Bryan’s post, Gordon Fee: “The New Testament Does Not Understand Individualistic Christianity” , has inspired me to post this article from Helium that I wrote. It has consistently received high ratings, and that blesses me. Hopefully, my problems can cease being my complaints and become instead a way to improve things. I was about to write about Joshua 17, but I stopped when I realized I had made a factual error, so I may save that post for tomorrow. So I hope you all can receive edification through this article.
I’ve often had a hard time fitting into Christian communities. I have difficulty fitting into social situations in general, but especially Christian communities. There are many times when I hear, “You’ve got to join a small group! That’s the only way for you to grow.” But I get nervous in small groups. I don’t know when (or how) to jump into a conversation. At times, I’ve said things in small groups simply for the sake of saying something, since I want others to notice and hopefully like me. In response, the group leader rolls his eyes with impatience. Then, in meetings in which I don’t say anything at all, the group leader accuses me of not contributing. You just can’t satisfy some people!
There is also another problem: What if I don’t believe the same way as others in the group? Hard-core fundamentalism just doesn’t appeal to me. But, aside from that, what if a person has doubts? Perhaps he’s taking a Bible class, in which the professor presents the Bible as full of errors. Maybe he’s heard of evolution. Or she could be going through a hard time and the typical evangelical cliches aren’t helping her that much.
What’s the group supposed to do? It can spend the entire session wrestling with doubts, but that may not be edifying to everyone there. What if someone shares his doubts and causes others in the group to lose their faith?
A lot of Christians make an assumption: If people believe the same things about Jesus, then there is an automatic social connection among them. They have a warm feeling towards each other, as if they truly are brothers and sisters. But life doesn’t always work that way. Sure, there are Christians who click and become friends, as there are people in the secular world who are friends with one another. There’s nothing unique or special about Christians becoming friends. Also, like the secular world, the Christian community has its share of personality conflicts, strife, and bitterness. Christians may try to find ways to justify their viciousness. One Christian lady I know said that her enemy in the church is not a real Christian, so she can go ahead and treat him badly. But that is a poor excuse. She should just admit that she hates him rather than trying to dress her hatred up in a pious garb. Christians can be just as nasty as the secular world, if not more so. And the result is a loss of community.
Don’t get me wrong. There are a lot of positive things about Christian community. There is a sense of solidarity that comes when people pray for one another. And there is nothing quite like having older, mature Christians who can counsel you. They’ve experienced the hard times. They’ve gained a lot of wisdom over the years. And they are usually not phased when someone questions the faith. They know what they believe, and they’ve seen God at work in their own lives.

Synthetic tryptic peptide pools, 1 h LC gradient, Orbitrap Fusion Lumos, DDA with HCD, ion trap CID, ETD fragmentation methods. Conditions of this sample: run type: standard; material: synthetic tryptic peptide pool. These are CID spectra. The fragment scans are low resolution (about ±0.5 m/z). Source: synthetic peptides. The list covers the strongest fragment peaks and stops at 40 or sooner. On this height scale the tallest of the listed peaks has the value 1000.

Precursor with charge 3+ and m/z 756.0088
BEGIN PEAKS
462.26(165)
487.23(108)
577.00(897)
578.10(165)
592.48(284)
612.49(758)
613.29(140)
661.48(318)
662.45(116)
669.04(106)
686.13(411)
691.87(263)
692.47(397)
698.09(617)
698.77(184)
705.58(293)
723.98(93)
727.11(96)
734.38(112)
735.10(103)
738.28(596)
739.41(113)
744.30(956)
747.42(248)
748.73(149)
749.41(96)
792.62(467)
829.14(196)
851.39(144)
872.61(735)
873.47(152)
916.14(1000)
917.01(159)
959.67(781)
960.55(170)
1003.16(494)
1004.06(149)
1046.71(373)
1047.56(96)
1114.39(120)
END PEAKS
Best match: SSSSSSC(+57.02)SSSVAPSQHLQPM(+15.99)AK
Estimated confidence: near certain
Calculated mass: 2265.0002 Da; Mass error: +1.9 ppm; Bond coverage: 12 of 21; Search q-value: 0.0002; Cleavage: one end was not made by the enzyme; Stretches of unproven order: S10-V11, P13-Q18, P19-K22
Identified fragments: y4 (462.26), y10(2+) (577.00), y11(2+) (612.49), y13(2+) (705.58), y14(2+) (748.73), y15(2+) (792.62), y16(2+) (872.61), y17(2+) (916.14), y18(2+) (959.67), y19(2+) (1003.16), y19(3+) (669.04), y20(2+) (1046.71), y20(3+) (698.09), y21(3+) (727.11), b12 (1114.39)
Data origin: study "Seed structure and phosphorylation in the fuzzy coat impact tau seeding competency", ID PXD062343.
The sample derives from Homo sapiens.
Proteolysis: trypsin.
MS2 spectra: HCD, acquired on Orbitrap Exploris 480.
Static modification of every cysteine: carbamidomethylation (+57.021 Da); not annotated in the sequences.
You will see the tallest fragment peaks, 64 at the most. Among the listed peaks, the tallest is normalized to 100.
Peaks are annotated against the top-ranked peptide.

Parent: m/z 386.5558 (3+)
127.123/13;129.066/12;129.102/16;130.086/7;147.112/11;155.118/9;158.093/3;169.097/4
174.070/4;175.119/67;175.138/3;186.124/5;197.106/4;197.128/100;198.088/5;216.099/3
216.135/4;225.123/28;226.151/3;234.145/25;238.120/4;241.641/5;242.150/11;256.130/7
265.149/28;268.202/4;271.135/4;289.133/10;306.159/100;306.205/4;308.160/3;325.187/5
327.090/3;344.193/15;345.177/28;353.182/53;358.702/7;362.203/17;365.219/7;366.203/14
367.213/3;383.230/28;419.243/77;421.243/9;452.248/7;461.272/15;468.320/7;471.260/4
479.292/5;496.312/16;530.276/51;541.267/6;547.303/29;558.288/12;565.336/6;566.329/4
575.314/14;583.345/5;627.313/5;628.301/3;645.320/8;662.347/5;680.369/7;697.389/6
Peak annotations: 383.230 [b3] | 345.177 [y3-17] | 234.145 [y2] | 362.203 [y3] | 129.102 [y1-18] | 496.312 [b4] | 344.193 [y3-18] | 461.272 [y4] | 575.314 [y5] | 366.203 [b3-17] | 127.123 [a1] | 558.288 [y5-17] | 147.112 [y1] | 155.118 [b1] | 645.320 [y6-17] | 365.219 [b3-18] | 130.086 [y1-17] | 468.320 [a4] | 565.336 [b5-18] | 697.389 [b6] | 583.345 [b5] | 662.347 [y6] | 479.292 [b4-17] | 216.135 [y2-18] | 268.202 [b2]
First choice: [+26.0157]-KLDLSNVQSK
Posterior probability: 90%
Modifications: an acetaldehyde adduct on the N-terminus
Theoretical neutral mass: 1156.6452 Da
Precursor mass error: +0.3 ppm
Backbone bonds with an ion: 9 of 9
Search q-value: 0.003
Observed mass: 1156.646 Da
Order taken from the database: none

I think that small groups should model themselves after Alcoholics Anonymous, a group I’ve frequently attended for observation. AA is not perfect, but, at good AA meetings, there is a sense of humility that pervades the group. There is no self-righteous attitude of “I’m a better Christian because I do such-and-such and God uses me more.” Rather, all of the people there know that they have made mistakes, often ones that are very damaging and humiliating. They do not come to meetings with a lot of pretense. They gather as people who are willing to grow along spiritual lines. They want to become more loving, joyous, gentle, patient, and free, since these are the attributes that can keep them sober.
Sure, they are not perfect, but they are honest when they are struggling. And everyone there is available to offer what’s worked for him or her personally. People take turns talking, and they’re not allowed to interrupt one another. So the meeting is not captivated by the person with the strongest personality. And in the best meetings, there is a belief that everyone has something edifying for the group. Not everyone there will identify with every single statement all of the time. But a statement can touch at least someone, if not in that particular meeting, then later down the road.
All of the things that I just mentioned are Christian principles. We are all sinners saved by grace, so we should not strut with a lot of pretense. We seek to grow spiritually and become more loving people. And we recognize that every single person in the body of Christ is valuable and indispensable.
Community doesn’t just happen. We have to make it happen. Half of the battle is having the right outlook. And the other half is structuring meetings so that everyone can contribute.